Those in recovery from an eating disorder can still enjoy the tricks or treats of Halloween without having to turn off their porch lights and stay inside. (Although it’s perfectly fine to do that too!) Creating a plan for handling any negative feelings that come up will help you avoid resorting to unhealthy eating behaviors.
Facing Your Fear Foods
Fear foods are foods that cause intense stress and anxiety in people with bulimia, anorexia, or binge eating disorder. Halloween candy and other sweet treats typically rank high on eating disorder patients’ lists of fear foods.
Those who restrict their caloric intake as part of their disorder are afraid of gaining weight if they indulge in something that they have forbidden. Those who binge may fear losing control, over-eating, and dealing with the physical discomfort that accompanies a binge. Both those who restrict and those who binge tend to want to avoid the guilt and shame they feel after eating a food that’s challenging for them.
If the thought of attending an event where many of your fear foods will be available makes you want to run and hide, try this Dialectical Behavior Therapy (DBT) exercise. Ask yourself:
- What are the facts of this situation?
- What is the “threat” of the situation?
- What is the worst case scenario?
- How likely is that the worst case scenario will happen?
- How would you cope if it did happen?
Answering these questions will help you to put things in perspective. Gaining a significant amount of weight or developing a health problem from eating a few pieces of candy is extremely unlikely, as is completely losing control and binging on all of the treats. You don’t have let your fear foods scare you away from a good time with friends and family.
The Costume Contest in Your Mind
By now, we’ve all seen the annual parade of sexualized Halloween costumes for women. They range anywhere from “Sexy Librarian” to “Sexy Hamburger.”
Halloween can be a time when women feel free to have fun by expressing their sexuality and exploring alter egos. Women with body image issues, though, may find themselves comparing themselves negatively to others and feeling tempted to re-engage in their eating disorder behaviors.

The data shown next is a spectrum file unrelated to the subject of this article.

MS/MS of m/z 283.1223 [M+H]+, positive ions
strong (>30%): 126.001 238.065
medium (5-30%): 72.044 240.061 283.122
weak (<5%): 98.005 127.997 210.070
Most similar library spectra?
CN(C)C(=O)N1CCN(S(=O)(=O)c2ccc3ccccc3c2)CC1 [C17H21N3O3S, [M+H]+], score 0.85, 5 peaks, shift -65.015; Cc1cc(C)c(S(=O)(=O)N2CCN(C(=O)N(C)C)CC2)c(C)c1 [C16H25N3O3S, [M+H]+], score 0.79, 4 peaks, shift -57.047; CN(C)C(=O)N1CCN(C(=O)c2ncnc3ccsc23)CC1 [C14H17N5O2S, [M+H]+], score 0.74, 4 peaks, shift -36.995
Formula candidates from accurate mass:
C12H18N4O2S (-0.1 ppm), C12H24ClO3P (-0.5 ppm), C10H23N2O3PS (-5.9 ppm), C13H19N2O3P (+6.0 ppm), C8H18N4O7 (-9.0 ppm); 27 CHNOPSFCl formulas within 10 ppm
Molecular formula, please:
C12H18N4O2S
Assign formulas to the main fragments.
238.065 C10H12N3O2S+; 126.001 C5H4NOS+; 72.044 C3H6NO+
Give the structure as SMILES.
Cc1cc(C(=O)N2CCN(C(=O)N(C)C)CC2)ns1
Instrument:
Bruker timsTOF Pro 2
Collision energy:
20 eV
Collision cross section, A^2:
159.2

If you chose to dress up for Halloween, find a costume that you love and feel comfortable in. If you find yourself feeling triggered by what someone else is wearing, take a deep breath, and remind yourself that…
- Comparative thinking is part of your eating disorder.
- You don’t have to engage with comparative thoughts. When someone else looks good, it doesn’t mean that you look bad.
- You don’t have to judge or berate people who make you feel insecure, even silently, to yourself. That will just leave you feeling angry, resentful, and miserable.
Take Care of Yourself
If it’s early in your recovery, and you don’t feel up to taking on these kinds of challenges, it’s perfectly fine to stay home. You are not obligated to put yourself in any situation that may compromise your recovery. You could always just invite a few understanding friends over for pumpkin carving or scary movies!
If your eating behaviors don’t match your goals, the Freedom from Emotional Eating workshop at the Rio Retreat Center at The Meadows may be for you. Whether you overeat, undereat, fluctuate back and forth, or do both at the same time, this workshop helps you see your current struggles with food through the lens of your personal history. The workshop is open to both men and women and is limited to only six attendees, so register today! Call 866-835-5431.
If you are struggling through the serious and potentially life-threatening stages of eating disorders like anorexia and bulimia, The Meadows Ranch has critical care and residential treatment programs available. For more information call 866-332-2919.